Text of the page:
Belarusian President Alyaksandr Lukashenka often seems to see them everywhere: potential “Maidan” uprisings that, like the Euromaidan demonstrations that drove Ukrainian President Viktor Yanukovcyh from power in 2014, could end his own rule of nearly 26 years.
Throughout Belarus’ presidential campaign, the 65-year-old leader warned voters that he will not tolerate such a scenario.
But is Belarus, now in its fourth day of protests against suspected election fraud, actually headed for such an event?
At this early stage, one former leader of the Euromaidan protests, as well as regional analysts, hesitate to say.
The two sets of demonstrations differ not only by cause – alleged vote rigging versus failure to sign a partnership agreement with the European Union -- but length of time, structure, and access to communication.
Whereas Belarus’ protests are “increasingly” all about President Lukashenka, according to political analyst Alyaksandr Feduta, Ukraine’s 2013-2014 Euromaidan protests went beyond just opposing Ukrainian President Yanukovych, underlined Arseniy Yatsenyuk, a EuroMaidan leader who served as Ukraine’s post-protests prime minister until 2016.
“The country clearly stood up for integration with the European Union, for an [association] agreement with the EU; for NATO,” said Yatseniyuk, then leader of the large opposition party Batkvishchina (Fatherland). “The country clearly stood up for its territorial integrity and independence.”
"That is, the country didn’t just go against [something]; the country went for [something],” he added.
Belarusian protesters, as Yatsenyuk acknowledges, maintain that they are for something: free and fair elections, true democracy, and the departure of Lukashenka.
Based on preliminary data, the Belarusian president walked away with what has been his near-constant percentage of the vote since 1994: around 80 percent. By contrast, popular protest candidate Svyatlana Tsikhanouskaya received roughly 10 percent.
But without clear leaders or organization for Belarus’ demonstrations against these results, doing much more than heading out into the streets each night to call for new elections could prove a challenge for Lukashenka’s critics over the long run, some observers say.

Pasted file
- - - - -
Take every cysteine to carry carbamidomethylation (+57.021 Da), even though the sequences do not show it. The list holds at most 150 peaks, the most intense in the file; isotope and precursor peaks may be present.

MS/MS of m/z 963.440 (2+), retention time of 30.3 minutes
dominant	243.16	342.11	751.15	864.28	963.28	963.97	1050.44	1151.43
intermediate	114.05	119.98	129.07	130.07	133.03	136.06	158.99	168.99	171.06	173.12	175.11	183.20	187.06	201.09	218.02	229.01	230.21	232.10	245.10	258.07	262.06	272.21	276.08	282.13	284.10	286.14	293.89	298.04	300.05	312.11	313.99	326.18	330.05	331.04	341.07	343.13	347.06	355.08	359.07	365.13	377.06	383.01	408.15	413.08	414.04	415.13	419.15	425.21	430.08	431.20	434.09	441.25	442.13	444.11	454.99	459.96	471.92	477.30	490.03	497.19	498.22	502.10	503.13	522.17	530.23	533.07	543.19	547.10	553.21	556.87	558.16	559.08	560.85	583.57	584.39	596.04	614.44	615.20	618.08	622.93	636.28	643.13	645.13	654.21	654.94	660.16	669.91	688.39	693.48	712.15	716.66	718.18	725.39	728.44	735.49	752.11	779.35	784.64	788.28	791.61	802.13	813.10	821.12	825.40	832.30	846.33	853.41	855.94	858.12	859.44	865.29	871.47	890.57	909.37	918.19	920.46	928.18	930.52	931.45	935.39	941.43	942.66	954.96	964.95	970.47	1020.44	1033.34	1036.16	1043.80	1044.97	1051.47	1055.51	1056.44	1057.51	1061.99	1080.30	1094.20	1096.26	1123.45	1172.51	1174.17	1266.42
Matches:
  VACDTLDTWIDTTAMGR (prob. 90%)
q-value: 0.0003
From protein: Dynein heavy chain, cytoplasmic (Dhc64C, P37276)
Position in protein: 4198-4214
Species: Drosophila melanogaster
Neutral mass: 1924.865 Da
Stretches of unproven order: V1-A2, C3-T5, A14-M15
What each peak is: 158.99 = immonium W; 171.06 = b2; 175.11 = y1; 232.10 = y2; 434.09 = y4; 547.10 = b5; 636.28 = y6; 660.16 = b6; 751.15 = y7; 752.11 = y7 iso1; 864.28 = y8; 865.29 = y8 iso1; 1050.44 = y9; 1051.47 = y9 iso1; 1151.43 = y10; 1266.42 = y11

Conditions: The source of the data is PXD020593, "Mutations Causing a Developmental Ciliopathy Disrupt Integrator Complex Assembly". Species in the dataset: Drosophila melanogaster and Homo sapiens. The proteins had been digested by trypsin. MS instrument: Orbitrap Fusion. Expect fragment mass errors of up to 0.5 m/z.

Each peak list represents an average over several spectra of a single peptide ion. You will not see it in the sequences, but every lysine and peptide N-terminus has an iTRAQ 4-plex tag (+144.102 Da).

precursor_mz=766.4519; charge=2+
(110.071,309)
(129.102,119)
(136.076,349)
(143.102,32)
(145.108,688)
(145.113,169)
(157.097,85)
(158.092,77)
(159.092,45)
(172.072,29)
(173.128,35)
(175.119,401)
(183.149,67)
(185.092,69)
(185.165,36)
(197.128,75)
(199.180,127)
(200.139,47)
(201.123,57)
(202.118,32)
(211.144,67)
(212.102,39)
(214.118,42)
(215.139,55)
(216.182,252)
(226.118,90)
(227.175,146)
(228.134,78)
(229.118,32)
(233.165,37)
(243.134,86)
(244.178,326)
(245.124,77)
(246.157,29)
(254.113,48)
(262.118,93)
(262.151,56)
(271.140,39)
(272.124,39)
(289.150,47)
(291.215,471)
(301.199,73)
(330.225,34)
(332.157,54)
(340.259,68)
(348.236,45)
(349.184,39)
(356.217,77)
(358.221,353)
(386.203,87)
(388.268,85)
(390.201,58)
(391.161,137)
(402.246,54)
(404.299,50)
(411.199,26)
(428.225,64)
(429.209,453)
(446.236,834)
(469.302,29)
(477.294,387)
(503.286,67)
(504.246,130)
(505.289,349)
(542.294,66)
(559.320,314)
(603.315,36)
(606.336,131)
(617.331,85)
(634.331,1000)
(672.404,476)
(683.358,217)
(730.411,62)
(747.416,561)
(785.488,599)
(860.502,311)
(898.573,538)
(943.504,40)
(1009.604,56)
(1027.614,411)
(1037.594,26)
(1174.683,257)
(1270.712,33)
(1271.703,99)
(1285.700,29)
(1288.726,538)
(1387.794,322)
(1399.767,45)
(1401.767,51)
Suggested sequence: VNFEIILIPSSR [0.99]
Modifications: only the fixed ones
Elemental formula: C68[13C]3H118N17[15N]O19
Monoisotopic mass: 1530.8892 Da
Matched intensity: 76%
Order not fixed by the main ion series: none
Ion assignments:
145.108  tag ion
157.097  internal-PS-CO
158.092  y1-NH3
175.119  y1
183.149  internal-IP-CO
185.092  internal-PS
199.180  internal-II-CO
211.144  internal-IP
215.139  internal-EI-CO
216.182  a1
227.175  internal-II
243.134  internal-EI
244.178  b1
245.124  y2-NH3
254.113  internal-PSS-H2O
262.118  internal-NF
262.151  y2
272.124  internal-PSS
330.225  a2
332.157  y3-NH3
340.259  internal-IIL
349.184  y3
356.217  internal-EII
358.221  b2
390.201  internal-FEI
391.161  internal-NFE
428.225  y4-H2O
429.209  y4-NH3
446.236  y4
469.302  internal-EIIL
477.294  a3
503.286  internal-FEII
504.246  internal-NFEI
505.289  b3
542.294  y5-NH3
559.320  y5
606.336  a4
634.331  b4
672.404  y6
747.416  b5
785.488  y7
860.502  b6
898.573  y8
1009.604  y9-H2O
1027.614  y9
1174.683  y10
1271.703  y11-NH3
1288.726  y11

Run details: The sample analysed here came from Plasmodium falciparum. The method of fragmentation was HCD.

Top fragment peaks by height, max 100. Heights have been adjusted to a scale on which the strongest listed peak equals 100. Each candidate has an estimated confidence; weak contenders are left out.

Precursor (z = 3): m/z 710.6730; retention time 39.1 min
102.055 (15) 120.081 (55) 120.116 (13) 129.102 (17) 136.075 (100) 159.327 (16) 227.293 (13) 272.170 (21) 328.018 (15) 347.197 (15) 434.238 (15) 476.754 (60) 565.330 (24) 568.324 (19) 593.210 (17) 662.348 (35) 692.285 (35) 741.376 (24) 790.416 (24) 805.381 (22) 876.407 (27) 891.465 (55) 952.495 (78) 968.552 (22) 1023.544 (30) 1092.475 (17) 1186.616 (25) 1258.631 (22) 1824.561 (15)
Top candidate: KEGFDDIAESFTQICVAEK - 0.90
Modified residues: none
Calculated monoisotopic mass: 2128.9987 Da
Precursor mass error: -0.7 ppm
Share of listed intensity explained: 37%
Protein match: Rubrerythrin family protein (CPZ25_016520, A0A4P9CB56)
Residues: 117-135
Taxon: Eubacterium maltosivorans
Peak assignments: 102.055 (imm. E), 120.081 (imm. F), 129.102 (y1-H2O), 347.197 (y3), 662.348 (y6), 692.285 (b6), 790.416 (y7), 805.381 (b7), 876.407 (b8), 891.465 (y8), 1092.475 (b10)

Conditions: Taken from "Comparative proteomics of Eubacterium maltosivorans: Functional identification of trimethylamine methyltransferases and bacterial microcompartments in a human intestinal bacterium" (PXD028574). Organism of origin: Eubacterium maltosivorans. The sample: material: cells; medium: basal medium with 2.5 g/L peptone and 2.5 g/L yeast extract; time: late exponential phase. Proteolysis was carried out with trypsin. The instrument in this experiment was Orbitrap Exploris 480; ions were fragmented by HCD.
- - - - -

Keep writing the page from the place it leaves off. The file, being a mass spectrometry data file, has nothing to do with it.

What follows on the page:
Belarus’ protests, unlike Euromaidan in the Ukrainian capital, Kyiv, have no single point of focus.
“There’re no leaders, nor any kind of organization, in the sense of a structure,” noted Ihar Ilyash, a political commentator for the Poland-based, Belarusian news outlet Belsat. “People are organizing themselves just on the spot.”
Though known for its volunteers, the EuroMaidan movement was led by influential members of the Ukrainian parliament’s opposition, able to call on their parties’ resources and networks.
By contrast, Belarus’ political opposition has no presence in the country’s 110-seat legislature. Several key public figures critical of the government and able to draw a crowd – among them, Tsikhanouskaya’s husband, popular vlogger Syarhey Tsikhanouski – were jailed or fled the country before the election.
Nonetheless, despite these differences, some Ukrainians who took part in Euromaidan told DW (Deutsche Welle) that Belarus reminds them of their own experiences.
"The events in Belarus, where rubber bullets were fired at people's heads and a prisoner transport van crashed into a crowd, bring back bitter memories," commented Oleksandra Matviychuk, who worked with the non-governmental Euromaidan SOS group to help victims of police violence.
Within just a few days, hundreds in Belarus have been wounded nationwide in clashes with police since polls closed on August 9, and one person has died, according to the Belarusian Interior Ministry. Over 5,000 people have been detained.